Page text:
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Randomized Algorithms and Randomized Rounding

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Randomized Algorithms and Randomized Rounding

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Randomized Algorithms and Randomized Rounding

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Lecture 21: April 13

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Minimum Cut

A cut is a set of edges whose removal disconnects the graph.

Minimum cut: Given an undirected multigraph G with n vertices,

find a cut of minimum cardinality (a min-cut).

This problem can be solved in polynomial by the max-flow algorithm.

However, using randomness, we can design a really simple algorithm.

Edge Contraction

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Contraction of an edge e = (u,v): Merge u and v into a single vertex “uv”.

For any edge (w,u) or (w,v), this edge becomes (w,“uv”) in the resulting graph.

Delete any edge which becomes a “self-loop”, i.e. an edge of the form (v,v).

Edge Contraction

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Observation: an edge contraction would not decrease the min-cut size.

This is because every cut in the graph at any

intermediate stage is a cut in the original graph.

A Randomized Algorithm

Running time:

Each iteration takes O(n) time.

Each iteration has one fewer vertices.

So, there are at most n iteration.

Total running time O(n2).

- Algorithm Contract:
- Input: A multigraph G=(V,E)
- Output: A cut C
- H <- G.
- while H has more than 2 vertices do
- 2.1 choose an edge (x,y) uniformly at random from the edges in H.
- 2.2 H <- H/(x,y). (contract the edge (x,y))
- 3. C <- the set of vertices corresponding to one of the two meta-vertices in H.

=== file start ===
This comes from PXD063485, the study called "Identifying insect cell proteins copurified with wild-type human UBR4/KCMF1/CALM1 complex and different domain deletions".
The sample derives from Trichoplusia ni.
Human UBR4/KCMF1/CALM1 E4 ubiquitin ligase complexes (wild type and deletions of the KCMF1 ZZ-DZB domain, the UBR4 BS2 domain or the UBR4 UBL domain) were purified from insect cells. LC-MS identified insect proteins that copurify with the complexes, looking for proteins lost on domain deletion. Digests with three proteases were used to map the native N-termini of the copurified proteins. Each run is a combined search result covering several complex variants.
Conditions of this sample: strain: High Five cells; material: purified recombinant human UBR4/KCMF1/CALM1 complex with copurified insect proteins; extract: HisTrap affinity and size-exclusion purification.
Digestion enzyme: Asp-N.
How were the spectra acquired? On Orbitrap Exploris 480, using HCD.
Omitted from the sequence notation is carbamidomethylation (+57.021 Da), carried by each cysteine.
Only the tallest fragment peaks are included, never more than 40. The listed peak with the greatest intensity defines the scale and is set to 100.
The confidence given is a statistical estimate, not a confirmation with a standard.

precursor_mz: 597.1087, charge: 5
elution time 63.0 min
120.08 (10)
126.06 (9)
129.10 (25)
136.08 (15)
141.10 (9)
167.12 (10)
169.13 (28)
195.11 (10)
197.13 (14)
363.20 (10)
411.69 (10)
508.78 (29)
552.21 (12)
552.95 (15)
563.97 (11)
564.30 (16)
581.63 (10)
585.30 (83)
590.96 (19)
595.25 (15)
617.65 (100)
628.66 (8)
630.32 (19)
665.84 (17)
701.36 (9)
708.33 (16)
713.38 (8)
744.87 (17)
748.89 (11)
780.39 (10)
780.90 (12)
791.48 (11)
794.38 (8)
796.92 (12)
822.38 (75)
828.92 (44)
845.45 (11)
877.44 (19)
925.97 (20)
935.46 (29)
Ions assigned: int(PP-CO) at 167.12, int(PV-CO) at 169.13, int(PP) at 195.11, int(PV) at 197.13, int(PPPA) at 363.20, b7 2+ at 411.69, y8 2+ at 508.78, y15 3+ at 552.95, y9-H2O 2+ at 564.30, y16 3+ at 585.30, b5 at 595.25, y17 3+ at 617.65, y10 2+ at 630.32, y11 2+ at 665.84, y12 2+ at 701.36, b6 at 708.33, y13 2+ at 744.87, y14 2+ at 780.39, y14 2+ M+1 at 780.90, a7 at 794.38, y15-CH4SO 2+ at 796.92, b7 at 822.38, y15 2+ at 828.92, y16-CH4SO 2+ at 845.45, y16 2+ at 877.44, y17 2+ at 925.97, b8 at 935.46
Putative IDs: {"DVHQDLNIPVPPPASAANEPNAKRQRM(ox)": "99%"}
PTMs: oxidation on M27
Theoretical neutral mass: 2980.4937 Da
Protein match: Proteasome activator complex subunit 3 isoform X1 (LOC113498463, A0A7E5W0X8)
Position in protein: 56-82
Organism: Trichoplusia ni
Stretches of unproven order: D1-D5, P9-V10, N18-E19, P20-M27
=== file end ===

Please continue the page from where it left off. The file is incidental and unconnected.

Analysis

Obviously, this algorithm will not always work.

How should we analyze the success probability?

Let C be a minimum cut, and E(C) be the edges crossing C.

Claim 1: C is produced as output if and only if none of the edges

in E(C) is contracted by the algorithm.

So, we want to estimate the probability that an edge in E(C) is picked.

What is this probability?

Analysis

Let k be the number of edges in E(C).

How many edges are there in the initial graph?

Claim 2: The graph has at least nk/2 edges.

Because each vertex has degree at least k.

So, the probability that an edge in E(C) is

picked at the first iteration is at most 2/n.

Analysis

In the i-th iteration, there are n-i+1 vertices in the graph.

Observation: an edge contraction would not decrease the min-cut size.

So the min-cut still has at least k edges.

Hence there are at least (n-i+1)k/2 edges in the i-th iteration.

The probability that an edge in E(C) is picked is at most 2/(n-i+1).

Analysis

So, the probability that a particular min-cut is output by Algorithm Contract with probability at least Ω(n-2).

Boosting the Probability

To boost the probability, we repeat the algorithm for n2log(n) times.

What is the probability that it still fails to find a min-cut?

So, high probability to find a min-cut in O(n4log(n)) time.

Ideas to an Improved Algorithm

Key: The probability that an edge in E(C) is picked is at most 2/(n-i+1).

Observation: at early iterations, it is not very likely that the algorithm fails.

Idea: “share” the random choices at the beginning!

In the previous algorithm, we boost the probability by running

the Algorithm Contract (from scratch) independently many times.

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n contractions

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Ideas to an Improved Algorithm

Idea: “share” the random choices at the beginning!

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n/2 contractions

n contractions

n/4 contractions

………………

n/8 contractions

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Previous algorithm.

New algorithm.

log(n) levels

A Fast Randomized Algorithm

- Algorithm FastCut:
- Input: A multigraph G=(V,E)
- Output: A cut C
- n <- |V|.
- if n <= 6, then compute min-cut by brute-force enumeration else
- 2.1 t <- (1 + n/√2).
- 2.2 Using Algorithm Contract, perform two independent contraction sequences to obtain graphs H1 and H2 each with t vertices.
- 2.3 Recursively compute min-cuts in each of H1 and H2.
- 2.4 return the smaller of the two min-cuts.

A Surprise

Theorem 1: Algorithm Fastcut runs in O(n2 log(n)) time.

Theorem 2: Algorithm Fastcut succeeds with probability Ω(1/log(n)).

By a similar boosting argument, repeating Fastcut for log2(n) times would succeed with high probability.

Total running time = O(n2 log3(n))!